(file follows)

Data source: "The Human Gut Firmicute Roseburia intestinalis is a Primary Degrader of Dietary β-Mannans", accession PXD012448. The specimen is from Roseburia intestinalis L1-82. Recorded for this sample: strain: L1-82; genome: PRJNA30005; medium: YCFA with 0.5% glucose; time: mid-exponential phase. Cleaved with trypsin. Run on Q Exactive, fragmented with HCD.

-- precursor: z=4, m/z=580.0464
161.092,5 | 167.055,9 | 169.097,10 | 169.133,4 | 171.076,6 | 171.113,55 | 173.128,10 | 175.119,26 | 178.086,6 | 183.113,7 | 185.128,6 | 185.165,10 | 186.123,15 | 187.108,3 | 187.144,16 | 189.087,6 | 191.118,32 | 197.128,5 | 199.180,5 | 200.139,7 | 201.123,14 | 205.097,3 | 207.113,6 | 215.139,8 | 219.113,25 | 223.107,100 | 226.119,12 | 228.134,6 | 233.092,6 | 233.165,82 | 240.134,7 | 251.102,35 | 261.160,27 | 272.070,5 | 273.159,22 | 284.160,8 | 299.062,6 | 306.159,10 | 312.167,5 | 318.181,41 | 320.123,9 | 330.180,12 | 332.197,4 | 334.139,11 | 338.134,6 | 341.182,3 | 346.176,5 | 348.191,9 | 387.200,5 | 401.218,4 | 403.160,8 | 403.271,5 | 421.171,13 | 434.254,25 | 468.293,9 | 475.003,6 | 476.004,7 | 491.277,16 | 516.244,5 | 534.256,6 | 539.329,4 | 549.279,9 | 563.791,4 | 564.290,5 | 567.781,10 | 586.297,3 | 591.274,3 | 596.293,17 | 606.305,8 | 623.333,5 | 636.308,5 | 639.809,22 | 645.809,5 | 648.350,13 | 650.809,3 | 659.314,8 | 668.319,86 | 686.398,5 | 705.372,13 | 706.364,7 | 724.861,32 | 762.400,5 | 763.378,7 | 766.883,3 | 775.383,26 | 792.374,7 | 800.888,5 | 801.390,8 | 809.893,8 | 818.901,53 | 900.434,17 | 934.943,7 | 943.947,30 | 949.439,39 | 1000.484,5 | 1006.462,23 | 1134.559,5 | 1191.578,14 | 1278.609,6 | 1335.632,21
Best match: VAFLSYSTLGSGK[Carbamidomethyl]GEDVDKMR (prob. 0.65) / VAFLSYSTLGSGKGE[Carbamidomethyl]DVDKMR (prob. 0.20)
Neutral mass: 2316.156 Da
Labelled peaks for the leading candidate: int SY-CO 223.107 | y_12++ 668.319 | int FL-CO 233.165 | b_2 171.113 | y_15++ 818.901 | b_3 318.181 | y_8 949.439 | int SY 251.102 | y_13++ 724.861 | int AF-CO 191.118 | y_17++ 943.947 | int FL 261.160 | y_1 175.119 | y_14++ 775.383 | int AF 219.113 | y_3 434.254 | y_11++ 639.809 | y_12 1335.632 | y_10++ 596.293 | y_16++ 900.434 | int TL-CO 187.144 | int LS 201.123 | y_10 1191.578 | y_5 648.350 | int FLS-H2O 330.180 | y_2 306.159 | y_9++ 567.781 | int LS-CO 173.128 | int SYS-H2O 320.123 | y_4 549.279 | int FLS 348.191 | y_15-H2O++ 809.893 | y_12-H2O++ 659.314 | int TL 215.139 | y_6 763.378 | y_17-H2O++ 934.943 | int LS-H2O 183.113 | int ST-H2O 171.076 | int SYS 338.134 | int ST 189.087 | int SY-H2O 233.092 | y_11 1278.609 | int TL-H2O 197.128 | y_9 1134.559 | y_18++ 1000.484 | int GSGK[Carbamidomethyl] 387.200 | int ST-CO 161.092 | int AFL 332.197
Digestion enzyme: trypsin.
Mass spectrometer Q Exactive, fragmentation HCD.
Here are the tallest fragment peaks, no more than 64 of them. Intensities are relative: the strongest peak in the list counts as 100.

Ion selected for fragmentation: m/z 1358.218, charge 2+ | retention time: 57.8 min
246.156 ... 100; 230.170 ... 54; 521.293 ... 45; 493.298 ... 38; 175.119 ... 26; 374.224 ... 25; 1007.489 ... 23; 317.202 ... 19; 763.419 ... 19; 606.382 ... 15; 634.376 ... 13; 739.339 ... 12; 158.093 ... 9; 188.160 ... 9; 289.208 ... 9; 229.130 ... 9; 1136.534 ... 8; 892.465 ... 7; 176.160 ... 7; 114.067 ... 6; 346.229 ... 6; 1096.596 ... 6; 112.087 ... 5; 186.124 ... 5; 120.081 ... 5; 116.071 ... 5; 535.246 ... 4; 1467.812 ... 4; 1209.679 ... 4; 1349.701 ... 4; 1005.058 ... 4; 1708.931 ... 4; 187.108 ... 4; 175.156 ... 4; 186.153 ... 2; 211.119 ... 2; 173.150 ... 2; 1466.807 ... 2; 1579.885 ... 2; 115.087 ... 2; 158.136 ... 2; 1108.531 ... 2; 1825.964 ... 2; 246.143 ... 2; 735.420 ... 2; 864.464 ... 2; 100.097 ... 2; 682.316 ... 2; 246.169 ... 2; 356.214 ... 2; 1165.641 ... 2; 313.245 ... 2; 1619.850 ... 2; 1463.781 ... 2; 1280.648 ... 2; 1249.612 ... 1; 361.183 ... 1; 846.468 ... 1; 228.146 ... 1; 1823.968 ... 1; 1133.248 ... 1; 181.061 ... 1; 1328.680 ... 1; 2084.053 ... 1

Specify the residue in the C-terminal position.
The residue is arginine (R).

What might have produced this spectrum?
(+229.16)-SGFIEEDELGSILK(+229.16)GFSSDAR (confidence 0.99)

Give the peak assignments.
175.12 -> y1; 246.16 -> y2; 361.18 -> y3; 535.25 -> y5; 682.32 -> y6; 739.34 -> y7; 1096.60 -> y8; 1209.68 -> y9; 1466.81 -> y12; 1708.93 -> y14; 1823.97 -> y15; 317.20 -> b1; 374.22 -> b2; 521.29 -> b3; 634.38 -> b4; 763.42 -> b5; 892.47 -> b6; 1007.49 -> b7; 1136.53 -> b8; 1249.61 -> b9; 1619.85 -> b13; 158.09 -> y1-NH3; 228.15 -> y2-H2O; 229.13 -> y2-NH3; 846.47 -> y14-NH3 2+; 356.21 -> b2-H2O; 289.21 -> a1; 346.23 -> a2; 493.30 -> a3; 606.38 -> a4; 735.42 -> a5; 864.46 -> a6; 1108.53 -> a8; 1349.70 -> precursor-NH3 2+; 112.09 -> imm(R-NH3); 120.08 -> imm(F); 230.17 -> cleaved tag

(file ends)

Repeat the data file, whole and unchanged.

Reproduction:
Data source: "The Human Gut Firmicute Roseburia intestinalis is a Primary Degrader of Dietary β-Mannans", accession PXD012448. The specimen is from Roseburia intestinalis L1-82. Recorded for this sample: strain: L1-82; genome: PRJNA30005; medium: YCFA with 0.5% glucose; time: mid-exponential phase. Cleaved with trypsin. Run on Q Exactive, fragmented with HCD.

-- precursor: z=4, m/z=580.0464
161.092,5 | 167.055,9 | 169.097,10 | 169.133,4 | 171.076,6 | 171.113,55 | 173.128,10 | 175.119,26 | 178.086,6 | 183.113,7 | 185.128,6 | 185.165,10 | 186.123,15 | 187.108,3 | 187.144,16 | 189.087,6 | 191.118,32 | 197.128,5 | 199.180,5 | 200.139,7 | 201.123,14 | 205.097,3 | 207.113,6 | 215.139,8 | 219.113,25 | 223.107,100 | 226.119,12 | 228.134,6 | 233.092,6 | 233.165,82 | 240.134,7 | 251.102,35 | 261.160,27 | 272.070,5 | 273.159,22 | 284.160,8 | 299.062,6 | 306.159,10 | 312.167,5 | 318.181,41 | 320.123,9 | 330.180,12 | 332.197,4 | 334.139,11 | 338.134,6 | 341.182,3 | 346.176,5 | 348.191,9 | 387.200,5 | 401.218,4 | 403.160,8 | 403.271,5 | 421.171,13 | 434.254,25 | 468.293,9 | 475.003,6 | 476.004,7 | 491.277,16 | 516.244,5 | 534.256,6 | 539.329,4 | 549.279,9 | 563.791,4 | 564.290,5 | 567.781,10 | 586.297,3 | 591.274,3 | 596.293,17 | 606.305,8 | 623.333,5 | 636.308,5 | 639.809,22 | 645.809,5 | 648.350,13 | 650.809,3 | 659.314,8 | 668.319,86 | 686.398,5 | 705.372,13 | 706.364,7 | 724.861,32 | 762.400,5 | 763.378,7 | 766.883,3 | 775.383,26 | 792.374,7 | 800.888,5 | 801.390,8 | 809.893,8 | 818.901,53 | 900.434,17 | 934.943,7 | 943.947,30 | 949.439,39 | 1000.484,5 | 1006.462,23 | 1134.559,5 | 1191.578,14 | 1278.609,6 | 1335.632,21
Best match: VAFLSYSTLGSGK[Carbamidomethyl]GEDVDKMR (prob. 0.65) / VAFLSYSTLGSGKGE[Carbamidomethyl]DVDKMR (prob. 0.20)
Neutral mass: 2316.156 Da
Labelled peaks for the leading candidate: int SY-CO 223.107 | y_12++ 668.319 | int FL-CO 233.165 | b_2 171.113 | y_15++ 818.901 | b_3 318.181 | y_8 949.439 | int SY 251.102 | y_13++ 724.861 | int AF-CO 191.118 | y_17++ 943.947 | int FL 261.160 | y_1 175.119 | y_14++ 775.383 | int AF 219.113 | y_3 434.254 | y_11++ 639.809 | y_12 1335.632 | y_10++ 596.293 | y_16++ 900.434 | int TL-CO 187.144 | int LS 201.123 | y_10 1191.578 | y_5 648.350 | int FLS-H2O 330.180 | y_2 306.159 | y_9++ 567.781 | int LS-CO 173.128 | int SYS-H2O 320.123 | y_4 549.279 | int FLS 348.191 | y_15-H2O++ 809.893 | y_12-H2O++ 659.314 | int TL 215.139 | y_6 763.378 | y_17-H2O++ 934.943 | int LS-H2O 183.113 | int ST-H2O 171.076 | int SYS 338.134 | int ST 189.087 | int SY-H2O 233.092 | y_11 1278.609 | int TL-H2O 197.128 | y_9 1134.559 | y_18++ 1000.484 | int GSGK[Carbamidomethyl] 387.200 | int ST-CO 161.092 | int AFL 332.197
Digestion enzyme: trypsin.
Mass spectrometer Q Exactive, fragmentation HCD.
Here are the tallest fragment peaks, no more than 64 of them. Intensities are relative: the strongest peak in the list counts as 100.

Ion selected for fragmentation: m/z 1358.218, charge 2+ | retention time: 57.8 min
246.156 ... 100; 230.170 ... 54; 521.293 ... 45; 493.298 ... 38; 175.119 ... 26; 374.224 ... 25; 1007.489 ... 23; 317.202 ... 19; 763.419 ... 19; 606.382 ... 15; 634.376 ... 13; 739.339 ... 12; 158.093 ... 9; 188.160 ... 9; 289.208 ... 9; 229.130 ... 9; 1136.534 ... 8; 892.465 ... 7; 176.160 ... 7; 114.067 ... 6; 346.229 ... 6; 1096.596 ... 6; 112.087 ... 5; 186.124 ... 5; 120.081 ... 5; 116.071 ... 5; 535.246 ... 4; 1467.812 ... 4; 1209.679 ... 4; 1349.701 ... 4; 1005.058 ... 4; 1708.931 ... 4; 187.108 ... 4; 175.156 ... 4; 186.153 ... 2; 211.119 ... 2; 173.150 ... 2; 1466.807 ... 2; 1579.885 ... 2; 115.087 ... 2; 158.136 ... 2; 1108.531 ... 2; 1825.964 ... 2; 246.143 ... 2; 735.420 ... 2; 864.464 ... 2; 100.097 ... 2; 682.316 ... 2; 246.169 ... 2; 356.214 ... 2; 1165.641 ... 2; 313.245 ... 2; 1619.850 ... 2; 1463.781 ... 2; 1280.648 ... 2; 1249.612 ... 1; 361.183 ... 1; 846.468 ... 1; 228.146 ... 1; 1823.968 ... 1; 1133.248 ... 1; 181.061 ... 1; 1328.680 ... 1; 2084.053 ... 1

Specify the residue in the C-terminal position.
The residue is arginine (R).

What might have produced this spectrum?
(+229.16)-SGFIEEDELGSILK(+229.16)GFSSDAR (confidence 0.99)

Give the peak assignments.
175.12 -> y1; 246.16 -> y2; 361.18 -> y3; 535.25 -> y5; 682.32 -> y6; 739.34 -> y7; 1096.60 -> y8; 1209.68 -> y9; 1466.81 -> y12; 1708.93 -> y14; 1823.97 -> y15; 317.20 -> b1; 374.22 -> b2; 521.29 -> b3; 634.38 -> b4; 763.42 -> b5; 892.47 -> b6; 1007.49 -> b7; 1136.53 -> b8; 1249.61 -> b9; 1619.85 -> b13; 158.09 -> y1-NH3; 228.15 -> y2-H2O; 229.13 -> y2-NH3; 846.47 -> y14-NH3 2+; 356.21 -> b2-H2O; 289.21 -> a1; 346.23 -> a2; 493.30 -> a3; 606.38 -> a4; 735.42 -> a5; 864.46 -> a6; 1108.53 -> a8; 1349.70 -> precursor-NH3 2+; 112.09 -> imm(R-NH3); 120.08 -> imm(F); 230.17 -> cleaved tag